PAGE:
Gilead's shares slip on hepatitis C drug-interaction warning

Shares in Gilead Sciences fell as much as 2.7 percent Monday following its recent warning about a rare, but potentially fatal interaction between the antiarrhythmic therapy amiodarone and the company's hepatitis C drugs Sovaldi (sofosbuvir) or Harvoni (ledipasvir/sofosbuvir). Last week, the drugmaker informed healthcare workers of nine cases in which patients co-administered amiodarone with either Harvoni or Sovaldi experienced symptomatic bradycardia, while one of the patients died.

Gilead said that of the nine patients, six experienced bradycardia during the first day of treatment with Harvoni or Sovaldi, and pacemakers were necessary for three of the individuals. The company noted that several patients were also using other antiviral agents, with seven patients being treated with a beta blocker. The drugmaker added that the mechanism of action for the adverse interaction remains unclear.

Gilead stated that the company is "confident in the safety profiles of Sovaldi and Harvoni," adding that it will continue to monitor the safety of the drugs in coordination with health regulators and the medical community. Meanwhile, the drugmaker said concurrent use of amiodarone with Harvoni or Sovaldi is not recommended, but that if co-administration is necessary, patients should undergo close cardiac monitoring, including in-hospital observation for the first 48 hours of treatment.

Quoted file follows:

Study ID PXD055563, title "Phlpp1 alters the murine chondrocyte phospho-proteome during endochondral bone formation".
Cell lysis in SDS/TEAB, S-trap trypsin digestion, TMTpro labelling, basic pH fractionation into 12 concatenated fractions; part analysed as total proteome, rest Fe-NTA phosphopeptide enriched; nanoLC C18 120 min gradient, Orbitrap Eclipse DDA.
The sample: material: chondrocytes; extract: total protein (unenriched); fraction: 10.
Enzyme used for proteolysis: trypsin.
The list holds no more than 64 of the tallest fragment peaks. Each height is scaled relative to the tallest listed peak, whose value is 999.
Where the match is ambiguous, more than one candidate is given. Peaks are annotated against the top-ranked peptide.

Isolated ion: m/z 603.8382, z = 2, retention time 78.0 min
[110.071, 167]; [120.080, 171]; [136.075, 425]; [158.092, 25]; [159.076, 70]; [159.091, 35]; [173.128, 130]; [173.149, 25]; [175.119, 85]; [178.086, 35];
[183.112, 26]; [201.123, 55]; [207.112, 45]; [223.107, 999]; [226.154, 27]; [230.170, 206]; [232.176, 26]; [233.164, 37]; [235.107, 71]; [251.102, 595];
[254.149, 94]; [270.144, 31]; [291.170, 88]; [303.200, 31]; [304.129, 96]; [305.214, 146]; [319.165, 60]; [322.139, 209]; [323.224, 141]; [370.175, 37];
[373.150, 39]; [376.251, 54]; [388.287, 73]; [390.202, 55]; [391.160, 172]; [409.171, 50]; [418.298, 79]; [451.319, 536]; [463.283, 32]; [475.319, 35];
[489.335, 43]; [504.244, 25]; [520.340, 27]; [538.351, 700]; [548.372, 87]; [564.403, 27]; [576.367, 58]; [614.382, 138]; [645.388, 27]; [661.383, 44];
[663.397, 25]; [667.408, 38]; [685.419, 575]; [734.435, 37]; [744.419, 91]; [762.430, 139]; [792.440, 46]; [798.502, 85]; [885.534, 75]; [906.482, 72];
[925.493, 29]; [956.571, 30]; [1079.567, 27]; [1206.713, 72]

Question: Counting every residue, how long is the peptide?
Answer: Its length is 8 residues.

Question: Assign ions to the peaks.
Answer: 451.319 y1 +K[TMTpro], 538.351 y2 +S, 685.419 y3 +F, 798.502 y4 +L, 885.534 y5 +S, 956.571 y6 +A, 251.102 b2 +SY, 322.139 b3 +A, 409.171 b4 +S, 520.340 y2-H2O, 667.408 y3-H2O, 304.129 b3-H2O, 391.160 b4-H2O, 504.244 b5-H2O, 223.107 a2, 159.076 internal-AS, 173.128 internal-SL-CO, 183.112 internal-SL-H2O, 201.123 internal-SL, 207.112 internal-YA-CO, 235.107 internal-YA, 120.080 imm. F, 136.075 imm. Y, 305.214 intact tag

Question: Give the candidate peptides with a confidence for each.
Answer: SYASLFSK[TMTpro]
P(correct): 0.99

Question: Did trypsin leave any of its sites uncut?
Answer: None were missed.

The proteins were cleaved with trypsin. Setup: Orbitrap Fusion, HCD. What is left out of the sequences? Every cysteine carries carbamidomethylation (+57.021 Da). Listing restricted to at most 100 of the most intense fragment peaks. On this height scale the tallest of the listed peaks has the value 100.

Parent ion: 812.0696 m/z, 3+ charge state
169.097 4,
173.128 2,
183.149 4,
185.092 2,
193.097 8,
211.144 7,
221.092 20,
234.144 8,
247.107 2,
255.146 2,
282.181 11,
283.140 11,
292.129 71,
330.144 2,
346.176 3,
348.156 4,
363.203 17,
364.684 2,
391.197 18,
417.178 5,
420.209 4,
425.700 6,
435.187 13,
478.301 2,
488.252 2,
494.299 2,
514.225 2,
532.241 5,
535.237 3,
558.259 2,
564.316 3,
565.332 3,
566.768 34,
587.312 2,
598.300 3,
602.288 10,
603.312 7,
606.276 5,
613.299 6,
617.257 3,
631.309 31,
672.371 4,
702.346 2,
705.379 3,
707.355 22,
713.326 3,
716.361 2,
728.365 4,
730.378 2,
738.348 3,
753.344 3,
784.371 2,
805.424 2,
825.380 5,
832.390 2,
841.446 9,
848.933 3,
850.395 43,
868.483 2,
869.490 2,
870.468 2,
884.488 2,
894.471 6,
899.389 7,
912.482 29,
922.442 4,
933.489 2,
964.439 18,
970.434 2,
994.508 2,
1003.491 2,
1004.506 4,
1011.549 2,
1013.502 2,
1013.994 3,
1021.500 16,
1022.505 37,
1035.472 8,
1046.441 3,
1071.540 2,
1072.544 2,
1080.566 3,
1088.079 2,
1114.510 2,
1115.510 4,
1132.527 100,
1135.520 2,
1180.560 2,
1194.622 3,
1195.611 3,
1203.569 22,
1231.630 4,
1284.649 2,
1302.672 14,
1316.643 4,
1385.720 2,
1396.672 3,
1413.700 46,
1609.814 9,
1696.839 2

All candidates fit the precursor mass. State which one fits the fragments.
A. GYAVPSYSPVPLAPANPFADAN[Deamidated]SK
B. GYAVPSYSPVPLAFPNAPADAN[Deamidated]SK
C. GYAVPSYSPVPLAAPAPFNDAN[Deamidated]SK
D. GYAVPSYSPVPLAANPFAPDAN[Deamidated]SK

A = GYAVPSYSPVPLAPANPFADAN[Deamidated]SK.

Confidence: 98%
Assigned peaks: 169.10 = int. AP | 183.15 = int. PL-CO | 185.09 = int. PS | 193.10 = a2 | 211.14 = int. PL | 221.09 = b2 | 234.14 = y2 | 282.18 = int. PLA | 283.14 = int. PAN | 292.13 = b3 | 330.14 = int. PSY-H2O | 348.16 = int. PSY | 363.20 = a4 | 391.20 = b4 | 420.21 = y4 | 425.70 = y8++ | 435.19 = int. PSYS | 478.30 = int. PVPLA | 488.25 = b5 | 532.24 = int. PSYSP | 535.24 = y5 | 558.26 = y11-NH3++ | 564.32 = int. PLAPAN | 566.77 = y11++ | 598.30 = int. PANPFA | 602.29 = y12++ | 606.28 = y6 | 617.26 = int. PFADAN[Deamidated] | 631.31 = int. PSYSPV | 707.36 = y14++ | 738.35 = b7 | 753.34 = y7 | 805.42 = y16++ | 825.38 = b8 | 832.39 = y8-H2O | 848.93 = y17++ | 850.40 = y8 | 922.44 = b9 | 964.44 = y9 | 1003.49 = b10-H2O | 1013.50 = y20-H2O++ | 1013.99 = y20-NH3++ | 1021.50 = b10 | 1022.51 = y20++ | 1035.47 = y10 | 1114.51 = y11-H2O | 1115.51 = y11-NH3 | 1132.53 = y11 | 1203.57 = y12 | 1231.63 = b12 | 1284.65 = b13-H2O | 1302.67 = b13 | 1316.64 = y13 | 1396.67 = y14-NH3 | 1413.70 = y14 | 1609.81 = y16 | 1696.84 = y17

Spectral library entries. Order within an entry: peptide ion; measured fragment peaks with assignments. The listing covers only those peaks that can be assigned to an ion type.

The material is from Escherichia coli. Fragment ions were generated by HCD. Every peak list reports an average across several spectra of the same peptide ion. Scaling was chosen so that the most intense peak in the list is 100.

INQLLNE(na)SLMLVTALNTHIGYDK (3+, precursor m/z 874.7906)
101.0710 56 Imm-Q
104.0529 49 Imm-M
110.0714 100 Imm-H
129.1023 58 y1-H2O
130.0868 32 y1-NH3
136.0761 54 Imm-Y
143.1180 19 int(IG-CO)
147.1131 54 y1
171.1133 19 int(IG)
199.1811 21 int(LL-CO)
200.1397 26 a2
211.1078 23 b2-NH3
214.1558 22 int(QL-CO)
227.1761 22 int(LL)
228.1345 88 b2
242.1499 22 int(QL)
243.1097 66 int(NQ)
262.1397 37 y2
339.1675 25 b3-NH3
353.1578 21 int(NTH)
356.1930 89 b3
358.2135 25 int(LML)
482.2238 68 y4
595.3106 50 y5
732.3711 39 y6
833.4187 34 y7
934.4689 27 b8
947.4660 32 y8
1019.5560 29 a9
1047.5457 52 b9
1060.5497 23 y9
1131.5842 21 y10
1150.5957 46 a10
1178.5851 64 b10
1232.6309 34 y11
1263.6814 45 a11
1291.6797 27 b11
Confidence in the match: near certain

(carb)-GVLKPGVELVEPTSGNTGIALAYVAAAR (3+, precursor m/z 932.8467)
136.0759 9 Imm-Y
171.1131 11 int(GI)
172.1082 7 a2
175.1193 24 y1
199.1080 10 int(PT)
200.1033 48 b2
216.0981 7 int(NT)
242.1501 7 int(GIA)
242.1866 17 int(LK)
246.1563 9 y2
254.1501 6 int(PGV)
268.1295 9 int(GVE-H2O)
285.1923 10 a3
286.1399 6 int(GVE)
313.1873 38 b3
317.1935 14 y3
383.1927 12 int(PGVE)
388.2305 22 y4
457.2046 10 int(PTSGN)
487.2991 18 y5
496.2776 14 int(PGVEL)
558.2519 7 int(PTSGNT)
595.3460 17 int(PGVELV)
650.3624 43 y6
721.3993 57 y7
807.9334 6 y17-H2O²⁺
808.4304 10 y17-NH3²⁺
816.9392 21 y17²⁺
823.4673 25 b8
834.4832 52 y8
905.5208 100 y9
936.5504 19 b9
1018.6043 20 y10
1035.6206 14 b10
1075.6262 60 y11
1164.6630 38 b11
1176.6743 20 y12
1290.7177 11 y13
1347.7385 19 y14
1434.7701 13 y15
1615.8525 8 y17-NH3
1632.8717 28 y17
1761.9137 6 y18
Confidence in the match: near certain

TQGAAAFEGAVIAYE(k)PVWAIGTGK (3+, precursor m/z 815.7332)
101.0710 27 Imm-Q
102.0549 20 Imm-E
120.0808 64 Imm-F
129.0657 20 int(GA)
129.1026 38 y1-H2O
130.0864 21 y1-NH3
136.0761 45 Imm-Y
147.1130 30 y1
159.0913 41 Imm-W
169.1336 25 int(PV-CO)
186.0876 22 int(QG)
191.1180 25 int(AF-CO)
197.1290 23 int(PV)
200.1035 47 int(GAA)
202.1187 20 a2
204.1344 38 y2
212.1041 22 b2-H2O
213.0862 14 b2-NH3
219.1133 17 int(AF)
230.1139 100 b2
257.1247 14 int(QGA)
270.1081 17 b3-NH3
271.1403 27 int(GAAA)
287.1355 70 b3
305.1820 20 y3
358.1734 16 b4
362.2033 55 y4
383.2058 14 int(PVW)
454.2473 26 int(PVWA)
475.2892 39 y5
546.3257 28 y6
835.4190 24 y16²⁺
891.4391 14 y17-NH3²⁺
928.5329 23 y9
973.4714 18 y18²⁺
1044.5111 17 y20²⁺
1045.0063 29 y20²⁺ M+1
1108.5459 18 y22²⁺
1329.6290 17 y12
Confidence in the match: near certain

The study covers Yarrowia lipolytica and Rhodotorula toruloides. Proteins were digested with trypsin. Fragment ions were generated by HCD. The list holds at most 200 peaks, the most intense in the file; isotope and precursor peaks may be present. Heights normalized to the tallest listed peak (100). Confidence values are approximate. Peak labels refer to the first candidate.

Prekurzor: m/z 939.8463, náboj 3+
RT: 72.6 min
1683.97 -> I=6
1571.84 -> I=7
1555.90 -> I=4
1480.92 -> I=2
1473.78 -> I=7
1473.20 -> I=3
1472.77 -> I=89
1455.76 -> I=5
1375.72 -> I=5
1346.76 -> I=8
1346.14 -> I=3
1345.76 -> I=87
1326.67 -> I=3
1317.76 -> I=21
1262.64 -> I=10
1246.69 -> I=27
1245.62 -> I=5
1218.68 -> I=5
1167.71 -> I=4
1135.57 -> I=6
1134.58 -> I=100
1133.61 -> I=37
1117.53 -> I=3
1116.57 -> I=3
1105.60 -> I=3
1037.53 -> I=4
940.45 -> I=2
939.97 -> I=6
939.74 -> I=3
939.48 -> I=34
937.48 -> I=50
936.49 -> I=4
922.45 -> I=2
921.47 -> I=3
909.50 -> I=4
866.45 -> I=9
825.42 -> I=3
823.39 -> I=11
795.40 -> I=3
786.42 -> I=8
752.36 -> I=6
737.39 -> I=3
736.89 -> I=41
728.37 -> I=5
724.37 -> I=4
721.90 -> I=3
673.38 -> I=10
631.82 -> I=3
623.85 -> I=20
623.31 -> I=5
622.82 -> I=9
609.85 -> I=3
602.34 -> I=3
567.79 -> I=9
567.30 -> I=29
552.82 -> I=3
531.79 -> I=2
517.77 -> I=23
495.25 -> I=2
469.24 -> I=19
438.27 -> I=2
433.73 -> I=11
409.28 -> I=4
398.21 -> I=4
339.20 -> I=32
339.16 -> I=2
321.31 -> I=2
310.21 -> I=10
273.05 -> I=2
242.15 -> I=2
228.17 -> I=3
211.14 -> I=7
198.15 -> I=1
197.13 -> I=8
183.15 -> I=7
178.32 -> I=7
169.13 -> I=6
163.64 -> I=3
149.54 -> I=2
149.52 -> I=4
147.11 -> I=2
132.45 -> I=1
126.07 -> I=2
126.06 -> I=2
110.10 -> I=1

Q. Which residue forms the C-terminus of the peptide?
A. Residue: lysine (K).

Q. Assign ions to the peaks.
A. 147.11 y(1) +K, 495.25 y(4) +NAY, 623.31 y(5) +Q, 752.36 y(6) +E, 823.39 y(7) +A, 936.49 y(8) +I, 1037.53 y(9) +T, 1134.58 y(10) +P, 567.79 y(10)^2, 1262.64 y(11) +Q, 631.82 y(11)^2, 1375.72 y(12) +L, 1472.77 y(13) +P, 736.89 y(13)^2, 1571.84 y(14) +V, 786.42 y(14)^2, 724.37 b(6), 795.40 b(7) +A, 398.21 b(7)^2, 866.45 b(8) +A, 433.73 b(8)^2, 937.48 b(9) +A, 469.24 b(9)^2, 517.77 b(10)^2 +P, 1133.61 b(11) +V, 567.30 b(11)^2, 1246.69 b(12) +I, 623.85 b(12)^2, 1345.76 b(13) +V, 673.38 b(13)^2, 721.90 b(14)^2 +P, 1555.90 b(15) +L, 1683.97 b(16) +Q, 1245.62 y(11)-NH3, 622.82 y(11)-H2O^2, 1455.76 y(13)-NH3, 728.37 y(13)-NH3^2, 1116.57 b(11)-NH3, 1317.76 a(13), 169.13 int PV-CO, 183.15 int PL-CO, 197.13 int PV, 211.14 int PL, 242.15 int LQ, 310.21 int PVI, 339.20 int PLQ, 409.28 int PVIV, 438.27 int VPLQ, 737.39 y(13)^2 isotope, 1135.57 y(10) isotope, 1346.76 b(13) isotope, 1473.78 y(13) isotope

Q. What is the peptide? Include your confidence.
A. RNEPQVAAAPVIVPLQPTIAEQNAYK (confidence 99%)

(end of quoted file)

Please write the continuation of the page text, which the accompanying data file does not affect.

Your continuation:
Commenting on the news, a Baird analyst indicated that the situation is unlikely to have any substantial effect on the use of either hepatitis C drug, as only about 1000 of the more than 200 000 patients prescribed Harvoni or Sovaldi have also received amiodarone. Moreover, the analyst noted that amiodarone itself carries a bradycardia risk of 2.5 percent.

Sanford Bernstein analyst Geoffrey Porges concurred, stating "there is no inherent reason that hepatitis C-infected individuals should have much higher rates of treatment with amiodarone, so the exclusion of co-administration is unlikely to materially affect the dynamics of the market." Porges also suggested the news was unlikely to give any advantage to AbbVie, which markets the hepatitis C treatment regimen Viekira Pak combining Viekira (ombitasvir/paritaprevir/ritonavir) and Exviera (dasabuvir). "It's hard to make the case that AbbVie's drug is any safer for the few [hepatitis C] patients taking amiodarone than Sovaldi/Harvoni," he said.

Gilead reported last month that Harvoni generated $2.1 billion in revenue for the quarter ended December 31, while sales of Sovaldi totalled $1.7 billion.

For further analysis, see ViewPoints: Analysts downplay the impact of safety signal for Gilead’s HCV drugs.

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